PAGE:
But of course, that's all assuming that this model is actually right, and would entail quite a lot of work even if that's the case. Still, very excited to see this idea suggested academically, I've never encountered it before.

comment by tut · 2011-05-27T13:14:47.125Z · score: 0 (0 votes) · LW(p) · GW(p)

How does this model explain/deal with the facts that people have different musical tastes and that (at least some) people have no taste in music at all, but rather appreciate music based on weather or not their peers like it.

comment by Spurlock · 2011-05-27T15:25:19.947Z · score: 0 (0 votes) · LW(p) · GW(p)

The paper isn't particularly long, if you haven't read it.

It doesn't attempt to explain music at a cultural level, only an individual one. You don't need a theory of aesthetics to explain why people would decide to like whatever their peers do, there's plenty of general psychology to cover that.

As for different musical tastes, the compression algorithm that the model is based around is subjective and adaptive. So mine can be different from yours (though there's a fair amount that humans on the whole will tend to have in common), and yours can change over time (esp in response to new data).

In particular, if you've been exposed to a lot of e.g. reggae music, then your algorithm will likely be especially efficient at compressing reggae. So it will seem more accessible to you. If I've been exposed to only a little reggae, it will likely seem less accessible, but more interesting: the compression algorithm can detect the presence of order and structure, but still has work to do in uncovering and utilizing all the regularity that's there. And if someone has never heard any music but classical, reggae could be incomprehensible gibberish to that person (read: they won't like it), because it clashes with their existing model and expectations so drastically.

comment by jsalvatier · 2011-05-11T03:33:35.857Z · score: 0 (0 votes) · LW(p) · GW(p)

From talking with a friend in psychology, related ideas have been around for a while.

comment by grouchymusicologist · 2011-05-10T16:51:58.643Z · score: 9 (9 votes) · LW(p) · GW(p)

Manfred said:

One proposal is that we form a vague (consistent with many possibilities) model of what the musician is likely to do next, and enjoy it when the model feels accurate.

Andrew Hickey said:

I suspect actually the opposite is true - that we enjoy it when our expectations are subverted, but in a way that makes sense after the fact, like a joke.

I'm not where I can give you more detail right now, but interestingly (and kind of maddeningly) these positions are both correct; current psychological models of responses to music include both prediction mechanisms which experience gratification when they are proven correct (Manfred) and other "imaginative" mechanisms which find it arousing when expected events are delayed or when unexpected events occur (Andrew). Obviously, the interplay between these opposed mechanisms accounts for much of the complexity of the human response to music. The current standard text in the field is David Huron's Sweet Anticipation: Music and the Psychology of Expectation (MIT 2006). This isn't my area, but I will be happy to provide more information when I can consult my references later, if this would be of general interest.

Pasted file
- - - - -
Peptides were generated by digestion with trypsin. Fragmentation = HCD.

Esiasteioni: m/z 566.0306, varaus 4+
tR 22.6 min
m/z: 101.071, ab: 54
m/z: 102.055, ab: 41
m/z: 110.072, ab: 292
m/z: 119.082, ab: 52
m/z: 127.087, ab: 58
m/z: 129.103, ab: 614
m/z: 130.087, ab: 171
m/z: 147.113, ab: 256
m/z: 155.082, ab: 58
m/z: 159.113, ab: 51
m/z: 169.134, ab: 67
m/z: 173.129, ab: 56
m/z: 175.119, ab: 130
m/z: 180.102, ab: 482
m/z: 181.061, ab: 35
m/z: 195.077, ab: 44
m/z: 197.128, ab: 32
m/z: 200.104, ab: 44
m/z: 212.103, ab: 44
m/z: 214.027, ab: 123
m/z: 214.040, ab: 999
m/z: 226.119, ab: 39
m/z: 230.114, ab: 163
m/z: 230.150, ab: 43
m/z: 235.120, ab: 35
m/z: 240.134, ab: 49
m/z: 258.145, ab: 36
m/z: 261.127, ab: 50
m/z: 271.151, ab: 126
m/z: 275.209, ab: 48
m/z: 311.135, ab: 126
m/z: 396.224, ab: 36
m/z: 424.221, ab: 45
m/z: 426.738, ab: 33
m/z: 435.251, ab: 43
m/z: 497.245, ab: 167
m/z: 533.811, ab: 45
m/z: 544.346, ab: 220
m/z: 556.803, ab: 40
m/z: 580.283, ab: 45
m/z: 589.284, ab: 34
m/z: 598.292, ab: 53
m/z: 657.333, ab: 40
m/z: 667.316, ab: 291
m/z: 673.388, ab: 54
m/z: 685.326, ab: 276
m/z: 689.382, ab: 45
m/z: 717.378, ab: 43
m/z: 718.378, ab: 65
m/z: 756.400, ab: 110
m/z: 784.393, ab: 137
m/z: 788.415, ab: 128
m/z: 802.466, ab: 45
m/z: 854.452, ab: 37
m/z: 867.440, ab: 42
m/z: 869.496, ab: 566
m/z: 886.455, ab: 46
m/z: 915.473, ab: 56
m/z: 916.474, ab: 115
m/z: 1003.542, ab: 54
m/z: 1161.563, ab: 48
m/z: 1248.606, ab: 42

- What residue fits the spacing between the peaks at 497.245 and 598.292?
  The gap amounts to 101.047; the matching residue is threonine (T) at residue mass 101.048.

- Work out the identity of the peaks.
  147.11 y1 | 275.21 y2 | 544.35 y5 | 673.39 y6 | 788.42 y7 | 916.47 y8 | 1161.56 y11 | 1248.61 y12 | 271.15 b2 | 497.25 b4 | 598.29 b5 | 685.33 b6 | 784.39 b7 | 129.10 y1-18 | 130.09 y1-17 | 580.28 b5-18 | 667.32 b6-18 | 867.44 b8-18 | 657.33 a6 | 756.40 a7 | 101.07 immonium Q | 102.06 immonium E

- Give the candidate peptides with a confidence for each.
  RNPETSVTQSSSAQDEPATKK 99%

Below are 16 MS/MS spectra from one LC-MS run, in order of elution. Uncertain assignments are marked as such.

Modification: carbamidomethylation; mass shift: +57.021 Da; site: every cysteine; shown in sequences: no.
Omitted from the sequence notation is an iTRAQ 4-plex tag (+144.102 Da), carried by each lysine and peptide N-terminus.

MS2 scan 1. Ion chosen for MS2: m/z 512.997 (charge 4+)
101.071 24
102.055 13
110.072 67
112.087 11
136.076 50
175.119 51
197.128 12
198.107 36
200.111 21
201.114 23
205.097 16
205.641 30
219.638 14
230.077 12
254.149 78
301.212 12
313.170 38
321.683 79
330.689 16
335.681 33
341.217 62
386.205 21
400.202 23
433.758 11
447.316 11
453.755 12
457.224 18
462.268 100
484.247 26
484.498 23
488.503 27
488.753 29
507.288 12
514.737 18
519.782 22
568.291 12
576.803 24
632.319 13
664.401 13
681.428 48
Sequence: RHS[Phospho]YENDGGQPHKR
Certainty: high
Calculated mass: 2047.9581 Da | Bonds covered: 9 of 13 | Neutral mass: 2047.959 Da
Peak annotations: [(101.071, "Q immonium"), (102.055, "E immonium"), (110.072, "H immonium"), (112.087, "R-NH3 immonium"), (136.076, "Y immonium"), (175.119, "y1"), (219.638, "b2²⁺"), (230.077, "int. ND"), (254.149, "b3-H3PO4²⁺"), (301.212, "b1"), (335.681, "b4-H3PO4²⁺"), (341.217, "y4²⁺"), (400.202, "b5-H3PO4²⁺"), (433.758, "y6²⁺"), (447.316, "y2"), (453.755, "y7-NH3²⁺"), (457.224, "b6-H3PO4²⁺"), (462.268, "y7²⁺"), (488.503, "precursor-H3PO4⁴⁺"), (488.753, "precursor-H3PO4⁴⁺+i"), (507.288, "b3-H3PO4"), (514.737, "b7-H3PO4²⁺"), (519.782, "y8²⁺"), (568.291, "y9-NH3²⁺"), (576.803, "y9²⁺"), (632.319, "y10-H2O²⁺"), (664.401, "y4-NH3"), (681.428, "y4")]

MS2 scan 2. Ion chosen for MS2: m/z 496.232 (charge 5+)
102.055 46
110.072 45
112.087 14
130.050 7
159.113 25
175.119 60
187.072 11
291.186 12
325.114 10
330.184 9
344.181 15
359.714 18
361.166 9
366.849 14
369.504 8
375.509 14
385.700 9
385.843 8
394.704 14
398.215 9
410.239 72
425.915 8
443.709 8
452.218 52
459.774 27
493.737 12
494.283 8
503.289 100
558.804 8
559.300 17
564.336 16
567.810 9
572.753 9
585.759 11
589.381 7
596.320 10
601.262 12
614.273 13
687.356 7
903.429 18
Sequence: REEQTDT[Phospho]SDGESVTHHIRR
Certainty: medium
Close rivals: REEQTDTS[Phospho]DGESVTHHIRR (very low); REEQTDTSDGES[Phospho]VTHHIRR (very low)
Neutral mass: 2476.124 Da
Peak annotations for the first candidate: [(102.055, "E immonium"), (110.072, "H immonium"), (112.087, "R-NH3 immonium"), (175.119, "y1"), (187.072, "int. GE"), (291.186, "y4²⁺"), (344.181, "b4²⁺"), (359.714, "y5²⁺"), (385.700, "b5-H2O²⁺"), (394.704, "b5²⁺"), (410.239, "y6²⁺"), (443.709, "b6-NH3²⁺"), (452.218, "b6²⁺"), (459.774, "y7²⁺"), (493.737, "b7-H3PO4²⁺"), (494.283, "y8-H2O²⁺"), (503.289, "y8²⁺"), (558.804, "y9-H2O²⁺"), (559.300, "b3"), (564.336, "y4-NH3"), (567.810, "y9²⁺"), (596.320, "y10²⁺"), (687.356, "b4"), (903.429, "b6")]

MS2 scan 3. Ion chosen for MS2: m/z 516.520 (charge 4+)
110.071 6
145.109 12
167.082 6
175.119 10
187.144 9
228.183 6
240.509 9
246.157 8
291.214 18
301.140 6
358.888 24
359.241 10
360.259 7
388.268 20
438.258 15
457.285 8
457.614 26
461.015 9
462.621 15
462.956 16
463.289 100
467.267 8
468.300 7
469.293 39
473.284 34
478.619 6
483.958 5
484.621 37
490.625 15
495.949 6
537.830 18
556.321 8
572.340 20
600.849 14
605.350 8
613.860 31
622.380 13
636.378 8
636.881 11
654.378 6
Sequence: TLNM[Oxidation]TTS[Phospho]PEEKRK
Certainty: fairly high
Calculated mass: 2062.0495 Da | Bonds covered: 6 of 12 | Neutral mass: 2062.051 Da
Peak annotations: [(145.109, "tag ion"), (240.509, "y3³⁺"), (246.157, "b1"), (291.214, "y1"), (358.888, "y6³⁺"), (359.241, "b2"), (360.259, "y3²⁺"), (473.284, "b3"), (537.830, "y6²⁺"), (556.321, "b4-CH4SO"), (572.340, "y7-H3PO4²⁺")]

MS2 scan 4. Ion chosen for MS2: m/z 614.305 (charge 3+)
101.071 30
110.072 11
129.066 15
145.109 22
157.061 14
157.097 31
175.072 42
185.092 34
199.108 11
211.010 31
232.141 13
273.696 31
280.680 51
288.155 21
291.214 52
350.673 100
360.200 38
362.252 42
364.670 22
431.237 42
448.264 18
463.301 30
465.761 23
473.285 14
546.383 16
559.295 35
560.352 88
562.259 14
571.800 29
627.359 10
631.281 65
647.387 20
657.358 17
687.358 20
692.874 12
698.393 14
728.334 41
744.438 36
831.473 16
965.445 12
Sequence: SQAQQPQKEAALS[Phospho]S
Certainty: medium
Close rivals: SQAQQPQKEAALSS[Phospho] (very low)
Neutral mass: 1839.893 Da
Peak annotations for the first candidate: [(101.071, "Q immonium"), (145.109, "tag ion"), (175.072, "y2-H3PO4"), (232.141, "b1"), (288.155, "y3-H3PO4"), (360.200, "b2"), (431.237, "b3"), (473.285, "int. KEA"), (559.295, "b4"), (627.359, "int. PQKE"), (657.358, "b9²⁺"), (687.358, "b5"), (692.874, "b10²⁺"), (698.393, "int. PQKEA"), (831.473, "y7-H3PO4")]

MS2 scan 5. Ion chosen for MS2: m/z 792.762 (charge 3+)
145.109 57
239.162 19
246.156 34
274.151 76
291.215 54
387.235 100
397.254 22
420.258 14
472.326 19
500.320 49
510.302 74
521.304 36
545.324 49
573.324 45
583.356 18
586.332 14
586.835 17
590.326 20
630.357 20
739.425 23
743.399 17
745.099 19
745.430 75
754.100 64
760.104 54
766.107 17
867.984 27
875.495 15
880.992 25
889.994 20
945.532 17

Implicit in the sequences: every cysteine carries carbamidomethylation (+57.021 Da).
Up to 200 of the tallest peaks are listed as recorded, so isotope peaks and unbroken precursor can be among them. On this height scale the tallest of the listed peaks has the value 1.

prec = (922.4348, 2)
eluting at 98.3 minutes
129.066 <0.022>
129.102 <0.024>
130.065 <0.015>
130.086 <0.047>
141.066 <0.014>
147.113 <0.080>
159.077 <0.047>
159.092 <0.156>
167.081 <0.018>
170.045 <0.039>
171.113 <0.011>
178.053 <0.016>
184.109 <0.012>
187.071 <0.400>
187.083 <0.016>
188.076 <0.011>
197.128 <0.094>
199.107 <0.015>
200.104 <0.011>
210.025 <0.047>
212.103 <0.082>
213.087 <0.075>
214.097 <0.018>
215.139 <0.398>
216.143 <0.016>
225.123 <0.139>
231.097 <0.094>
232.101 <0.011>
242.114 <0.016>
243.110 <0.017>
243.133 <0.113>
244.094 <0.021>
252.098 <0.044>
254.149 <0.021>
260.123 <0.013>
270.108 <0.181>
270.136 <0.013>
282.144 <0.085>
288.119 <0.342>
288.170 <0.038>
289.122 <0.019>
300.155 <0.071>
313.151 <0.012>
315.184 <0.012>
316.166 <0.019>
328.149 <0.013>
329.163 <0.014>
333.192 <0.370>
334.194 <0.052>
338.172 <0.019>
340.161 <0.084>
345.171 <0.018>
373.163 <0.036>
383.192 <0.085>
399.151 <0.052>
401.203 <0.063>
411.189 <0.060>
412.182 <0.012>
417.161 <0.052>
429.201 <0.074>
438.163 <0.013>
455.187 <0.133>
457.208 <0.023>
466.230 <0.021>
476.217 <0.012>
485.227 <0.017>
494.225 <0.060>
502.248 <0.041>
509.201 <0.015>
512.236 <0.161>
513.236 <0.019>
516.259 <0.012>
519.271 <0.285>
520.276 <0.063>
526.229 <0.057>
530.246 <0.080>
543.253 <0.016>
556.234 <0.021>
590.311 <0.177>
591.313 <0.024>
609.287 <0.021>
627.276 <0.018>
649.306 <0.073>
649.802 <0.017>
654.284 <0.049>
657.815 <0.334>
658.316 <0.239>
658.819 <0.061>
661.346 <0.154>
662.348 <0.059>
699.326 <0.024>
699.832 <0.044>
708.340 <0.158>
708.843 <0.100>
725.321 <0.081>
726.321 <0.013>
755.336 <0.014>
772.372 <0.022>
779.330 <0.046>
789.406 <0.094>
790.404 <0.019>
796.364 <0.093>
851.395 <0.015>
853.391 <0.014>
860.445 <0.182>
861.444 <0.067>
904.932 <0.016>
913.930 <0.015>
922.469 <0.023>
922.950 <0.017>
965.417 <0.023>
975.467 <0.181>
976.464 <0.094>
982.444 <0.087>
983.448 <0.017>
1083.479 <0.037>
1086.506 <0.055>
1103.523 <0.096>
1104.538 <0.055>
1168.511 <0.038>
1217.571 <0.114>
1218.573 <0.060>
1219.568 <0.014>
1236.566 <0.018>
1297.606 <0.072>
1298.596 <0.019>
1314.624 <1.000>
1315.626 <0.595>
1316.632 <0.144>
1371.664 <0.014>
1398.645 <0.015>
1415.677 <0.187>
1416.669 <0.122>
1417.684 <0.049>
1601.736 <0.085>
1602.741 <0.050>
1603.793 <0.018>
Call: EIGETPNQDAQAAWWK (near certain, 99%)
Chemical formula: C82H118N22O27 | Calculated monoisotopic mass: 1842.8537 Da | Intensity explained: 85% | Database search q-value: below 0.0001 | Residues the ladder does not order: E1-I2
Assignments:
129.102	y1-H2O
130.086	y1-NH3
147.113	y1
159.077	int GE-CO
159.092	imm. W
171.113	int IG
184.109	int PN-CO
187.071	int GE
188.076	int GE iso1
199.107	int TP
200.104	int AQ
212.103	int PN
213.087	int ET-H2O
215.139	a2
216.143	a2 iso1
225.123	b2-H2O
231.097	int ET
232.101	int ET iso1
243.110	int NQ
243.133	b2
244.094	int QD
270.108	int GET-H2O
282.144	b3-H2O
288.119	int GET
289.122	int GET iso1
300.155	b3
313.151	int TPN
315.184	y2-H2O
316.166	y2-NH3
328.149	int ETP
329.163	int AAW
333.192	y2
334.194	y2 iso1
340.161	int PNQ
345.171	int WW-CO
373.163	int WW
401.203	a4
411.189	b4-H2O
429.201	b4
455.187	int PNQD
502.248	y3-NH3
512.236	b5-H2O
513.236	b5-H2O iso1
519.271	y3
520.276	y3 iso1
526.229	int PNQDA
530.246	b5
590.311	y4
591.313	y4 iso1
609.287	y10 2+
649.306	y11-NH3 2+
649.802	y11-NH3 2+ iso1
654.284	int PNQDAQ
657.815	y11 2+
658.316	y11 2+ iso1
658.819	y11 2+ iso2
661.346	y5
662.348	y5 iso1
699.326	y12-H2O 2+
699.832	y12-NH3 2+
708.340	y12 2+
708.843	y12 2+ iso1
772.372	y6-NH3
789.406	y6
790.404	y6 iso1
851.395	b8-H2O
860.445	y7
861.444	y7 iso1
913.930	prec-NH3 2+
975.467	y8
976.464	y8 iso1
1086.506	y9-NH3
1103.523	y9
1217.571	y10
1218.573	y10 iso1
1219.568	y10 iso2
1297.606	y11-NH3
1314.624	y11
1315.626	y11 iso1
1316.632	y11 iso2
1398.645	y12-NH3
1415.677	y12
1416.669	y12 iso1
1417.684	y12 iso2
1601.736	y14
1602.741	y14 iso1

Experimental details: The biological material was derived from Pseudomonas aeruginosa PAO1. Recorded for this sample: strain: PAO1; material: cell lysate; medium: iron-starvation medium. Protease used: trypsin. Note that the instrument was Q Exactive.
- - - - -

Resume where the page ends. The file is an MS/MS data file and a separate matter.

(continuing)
comment by Spurlock · 2011-05-11T02:42:27.325Z · score: 0 (0 votes) · LW(p) · GW(p)

What I find unsatisfying about the "imaginative" notion is that it doesn't seem to account for the fact that these "surprising" things are still enjoyable, and arguably more so, after we learn to expect them. I do think (introspectively) that the notion has a good bit of merit, but I'd be more inclined to describe these events as clever subversions of the model/context/grammar they're embedded in, rather than succeeding by actually "surprising" the listener.

I'd love to hear whether and how the examples above tackle this issue. And I cast my vote for "interested" in general.

comment by grouchymusicologist · 2011-05-11T03:10:11.243Z · score: 0 (0 votes) · LW(p) · GW(p)

I think that's exactly right. My sense is that we retain a certain ability to hear "surprising" events as "surprising with respect to general musical syntax" even once we've learned to hear them as "not surprising in the specific context of a piece of music we've heard many times." The repeatability of musical experience pretty much demands that this be the case.

Thanks for your interest, I'll be glad to post a synopsis of Huron's book as soon as I can find the time.

comment by jsalvatier · 2011-05-10T16:57:52.716Z · score: 0 (0 votes) · LW(p) · GW(p)

Perhaps it's like Flow, people like it when they're good at predicting the next sequence but not too near perfect. This has been my model for some time now.